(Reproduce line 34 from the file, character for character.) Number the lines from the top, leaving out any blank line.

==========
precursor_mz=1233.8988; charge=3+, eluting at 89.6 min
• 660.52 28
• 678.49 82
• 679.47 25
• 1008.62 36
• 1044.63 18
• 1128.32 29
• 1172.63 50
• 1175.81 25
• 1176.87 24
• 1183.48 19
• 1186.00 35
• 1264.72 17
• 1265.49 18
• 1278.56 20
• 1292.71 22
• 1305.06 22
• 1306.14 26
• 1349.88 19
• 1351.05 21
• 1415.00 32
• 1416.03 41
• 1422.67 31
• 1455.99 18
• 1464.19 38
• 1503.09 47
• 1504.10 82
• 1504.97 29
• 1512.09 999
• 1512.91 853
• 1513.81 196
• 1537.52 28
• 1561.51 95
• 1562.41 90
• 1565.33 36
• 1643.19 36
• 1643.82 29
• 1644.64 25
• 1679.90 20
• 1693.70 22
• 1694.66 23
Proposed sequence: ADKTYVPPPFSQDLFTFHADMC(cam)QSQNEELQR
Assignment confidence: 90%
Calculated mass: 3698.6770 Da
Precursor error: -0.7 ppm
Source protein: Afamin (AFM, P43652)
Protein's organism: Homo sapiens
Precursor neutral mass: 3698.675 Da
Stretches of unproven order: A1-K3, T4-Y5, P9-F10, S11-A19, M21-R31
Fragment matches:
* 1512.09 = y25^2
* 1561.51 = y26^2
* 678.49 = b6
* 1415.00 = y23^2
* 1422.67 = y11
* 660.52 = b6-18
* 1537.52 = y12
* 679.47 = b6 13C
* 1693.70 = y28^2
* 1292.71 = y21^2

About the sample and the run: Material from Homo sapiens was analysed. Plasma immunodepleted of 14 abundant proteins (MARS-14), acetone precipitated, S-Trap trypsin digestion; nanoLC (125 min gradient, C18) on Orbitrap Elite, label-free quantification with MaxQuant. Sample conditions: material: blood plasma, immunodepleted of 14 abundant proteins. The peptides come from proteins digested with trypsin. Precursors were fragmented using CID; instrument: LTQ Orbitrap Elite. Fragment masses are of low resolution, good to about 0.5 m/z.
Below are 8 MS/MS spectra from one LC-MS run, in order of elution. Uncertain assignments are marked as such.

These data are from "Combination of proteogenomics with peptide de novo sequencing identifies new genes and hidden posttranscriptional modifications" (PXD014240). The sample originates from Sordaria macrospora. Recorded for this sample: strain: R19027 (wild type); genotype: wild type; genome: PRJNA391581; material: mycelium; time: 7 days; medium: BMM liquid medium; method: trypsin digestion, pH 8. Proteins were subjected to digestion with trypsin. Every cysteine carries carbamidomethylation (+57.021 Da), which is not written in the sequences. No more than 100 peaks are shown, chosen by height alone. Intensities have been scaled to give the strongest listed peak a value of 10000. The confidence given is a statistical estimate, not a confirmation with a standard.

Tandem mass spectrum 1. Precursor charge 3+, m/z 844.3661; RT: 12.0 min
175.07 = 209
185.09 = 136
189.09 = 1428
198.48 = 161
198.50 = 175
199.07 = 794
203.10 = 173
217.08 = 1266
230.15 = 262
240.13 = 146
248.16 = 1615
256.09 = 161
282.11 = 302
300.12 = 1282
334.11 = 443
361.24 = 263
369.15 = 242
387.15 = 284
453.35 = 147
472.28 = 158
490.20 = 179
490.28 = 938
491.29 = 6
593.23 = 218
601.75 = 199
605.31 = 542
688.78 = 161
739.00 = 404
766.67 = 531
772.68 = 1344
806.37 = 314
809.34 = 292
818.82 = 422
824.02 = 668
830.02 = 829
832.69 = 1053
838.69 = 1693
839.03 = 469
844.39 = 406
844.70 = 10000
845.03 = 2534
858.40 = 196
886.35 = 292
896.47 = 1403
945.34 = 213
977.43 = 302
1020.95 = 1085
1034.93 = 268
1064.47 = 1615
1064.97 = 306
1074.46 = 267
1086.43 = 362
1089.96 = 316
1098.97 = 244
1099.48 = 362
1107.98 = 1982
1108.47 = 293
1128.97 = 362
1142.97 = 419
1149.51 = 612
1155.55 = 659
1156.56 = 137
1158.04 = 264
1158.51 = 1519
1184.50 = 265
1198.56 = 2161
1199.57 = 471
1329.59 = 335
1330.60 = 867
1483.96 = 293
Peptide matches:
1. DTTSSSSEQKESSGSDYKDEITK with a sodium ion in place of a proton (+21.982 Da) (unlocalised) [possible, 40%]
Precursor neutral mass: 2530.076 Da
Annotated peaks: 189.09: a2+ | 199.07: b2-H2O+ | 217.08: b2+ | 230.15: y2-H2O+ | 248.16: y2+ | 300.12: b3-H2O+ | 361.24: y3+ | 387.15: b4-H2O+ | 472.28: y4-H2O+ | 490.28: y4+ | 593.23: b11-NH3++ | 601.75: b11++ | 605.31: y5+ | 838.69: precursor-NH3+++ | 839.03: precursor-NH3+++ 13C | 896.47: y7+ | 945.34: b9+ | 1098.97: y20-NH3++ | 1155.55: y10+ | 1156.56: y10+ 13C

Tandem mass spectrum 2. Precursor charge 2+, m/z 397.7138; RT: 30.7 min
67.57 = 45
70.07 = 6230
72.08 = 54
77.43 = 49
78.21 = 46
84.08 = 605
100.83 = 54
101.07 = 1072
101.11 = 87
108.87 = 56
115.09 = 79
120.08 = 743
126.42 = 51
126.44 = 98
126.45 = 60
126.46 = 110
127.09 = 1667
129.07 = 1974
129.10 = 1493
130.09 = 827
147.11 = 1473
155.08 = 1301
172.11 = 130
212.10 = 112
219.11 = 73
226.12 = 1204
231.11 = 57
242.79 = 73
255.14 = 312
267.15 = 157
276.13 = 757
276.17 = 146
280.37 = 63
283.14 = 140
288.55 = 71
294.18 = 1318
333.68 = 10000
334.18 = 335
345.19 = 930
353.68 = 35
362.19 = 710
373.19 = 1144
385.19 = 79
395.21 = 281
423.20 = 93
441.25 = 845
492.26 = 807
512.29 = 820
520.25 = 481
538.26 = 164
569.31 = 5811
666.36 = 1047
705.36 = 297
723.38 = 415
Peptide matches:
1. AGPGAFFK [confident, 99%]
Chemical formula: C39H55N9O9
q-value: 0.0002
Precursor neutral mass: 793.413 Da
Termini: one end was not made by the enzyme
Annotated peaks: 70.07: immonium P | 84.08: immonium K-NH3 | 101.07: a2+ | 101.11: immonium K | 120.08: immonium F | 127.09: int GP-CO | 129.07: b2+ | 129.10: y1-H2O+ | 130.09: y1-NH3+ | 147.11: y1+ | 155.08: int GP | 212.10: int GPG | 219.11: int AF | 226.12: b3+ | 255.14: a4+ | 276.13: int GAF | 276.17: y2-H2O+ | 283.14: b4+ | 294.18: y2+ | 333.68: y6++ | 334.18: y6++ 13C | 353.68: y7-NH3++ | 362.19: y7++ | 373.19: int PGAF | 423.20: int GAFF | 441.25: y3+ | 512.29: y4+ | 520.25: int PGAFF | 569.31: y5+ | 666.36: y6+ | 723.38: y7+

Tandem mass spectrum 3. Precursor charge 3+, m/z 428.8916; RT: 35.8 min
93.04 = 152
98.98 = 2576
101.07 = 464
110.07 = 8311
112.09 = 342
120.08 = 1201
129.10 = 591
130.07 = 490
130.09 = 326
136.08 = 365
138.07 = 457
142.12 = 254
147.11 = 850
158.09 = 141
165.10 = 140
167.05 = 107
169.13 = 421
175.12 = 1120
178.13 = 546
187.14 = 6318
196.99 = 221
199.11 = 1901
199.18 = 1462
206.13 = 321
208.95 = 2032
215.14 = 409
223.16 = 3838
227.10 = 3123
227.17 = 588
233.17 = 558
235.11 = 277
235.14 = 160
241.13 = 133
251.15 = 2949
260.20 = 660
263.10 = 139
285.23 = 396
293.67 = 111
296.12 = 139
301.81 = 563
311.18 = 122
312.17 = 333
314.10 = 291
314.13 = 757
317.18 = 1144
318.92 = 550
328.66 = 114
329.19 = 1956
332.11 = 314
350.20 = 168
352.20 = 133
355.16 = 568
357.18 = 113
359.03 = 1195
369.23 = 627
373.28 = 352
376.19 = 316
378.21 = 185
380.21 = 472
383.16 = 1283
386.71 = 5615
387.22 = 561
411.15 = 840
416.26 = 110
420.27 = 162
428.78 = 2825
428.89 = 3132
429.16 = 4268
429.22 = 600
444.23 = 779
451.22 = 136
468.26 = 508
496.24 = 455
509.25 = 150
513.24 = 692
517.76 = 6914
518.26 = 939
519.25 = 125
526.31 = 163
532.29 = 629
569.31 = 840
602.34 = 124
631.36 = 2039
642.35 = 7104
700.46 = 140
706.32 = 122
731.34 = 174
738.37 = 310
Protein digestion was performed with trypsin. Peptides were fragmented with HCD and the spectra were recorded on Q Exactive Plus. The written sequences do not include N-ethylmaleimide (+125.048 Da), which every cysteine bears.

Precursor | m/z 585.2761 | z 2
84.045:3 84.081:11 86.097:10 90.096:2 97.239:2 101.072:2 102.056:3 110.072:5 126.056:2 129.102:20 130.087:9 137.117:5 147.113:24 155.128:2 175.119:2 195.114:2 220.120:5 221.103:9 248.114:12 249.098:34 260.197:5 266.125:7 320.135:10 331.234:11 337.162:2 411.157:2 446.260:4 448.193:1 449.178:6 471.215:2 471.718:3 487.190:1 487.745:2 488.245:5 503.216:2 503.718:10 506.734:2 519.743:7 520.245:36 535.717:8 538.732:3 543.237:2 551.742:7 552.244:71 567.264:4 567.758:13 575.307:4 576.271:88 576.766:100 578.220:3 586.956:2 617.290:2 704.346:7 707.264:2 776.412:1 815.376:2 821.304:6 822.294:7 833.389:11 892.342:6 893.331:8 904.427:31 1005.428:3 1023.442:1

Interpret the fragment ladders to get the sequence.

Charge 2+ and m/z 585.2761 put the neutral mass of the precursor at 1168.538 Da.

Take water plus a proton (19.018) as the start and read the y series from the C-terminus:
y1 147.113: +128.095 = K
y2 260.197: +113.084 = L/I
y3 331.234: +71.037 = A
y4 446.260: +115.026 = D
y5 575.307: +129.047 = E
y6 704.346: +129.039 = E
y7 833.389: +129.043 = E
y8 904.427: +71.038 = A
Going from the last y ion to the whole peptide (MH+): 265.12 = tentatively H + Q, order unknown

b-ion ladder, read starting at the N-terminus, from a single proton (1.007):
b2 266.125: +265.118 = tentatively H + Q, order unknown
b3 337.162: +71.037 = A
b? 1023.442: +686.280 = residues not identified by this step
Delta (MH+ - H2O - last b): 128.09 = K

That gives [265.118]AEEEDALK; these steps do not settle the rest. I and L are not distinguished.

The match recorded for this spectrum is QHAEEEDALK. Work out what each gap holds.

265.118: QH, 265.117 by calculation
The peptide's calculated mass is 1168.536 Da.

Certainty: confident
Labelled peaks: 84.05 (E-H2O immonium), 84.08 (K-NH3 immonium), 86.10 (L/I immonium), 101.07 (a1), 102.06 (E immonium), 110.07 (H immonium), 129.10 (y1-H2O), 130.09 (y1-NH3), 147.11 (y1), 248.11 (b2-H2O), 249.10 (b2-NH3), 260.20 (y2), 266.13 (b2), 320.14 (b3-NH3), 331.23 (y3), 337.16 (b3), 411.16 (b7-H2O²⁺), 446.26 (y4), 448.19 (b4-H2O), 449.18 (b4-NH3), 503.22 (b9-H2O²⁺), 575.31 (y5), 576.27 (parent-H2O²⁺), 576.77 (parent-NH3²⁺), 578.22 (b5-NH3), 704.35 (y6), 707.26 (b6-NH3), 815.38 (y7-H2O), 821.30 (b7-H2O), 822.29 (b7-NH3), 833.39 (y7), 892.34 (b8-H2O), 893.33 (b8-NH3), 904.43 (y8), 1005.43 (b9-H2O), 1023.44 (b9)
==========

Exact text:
• 1562.41 90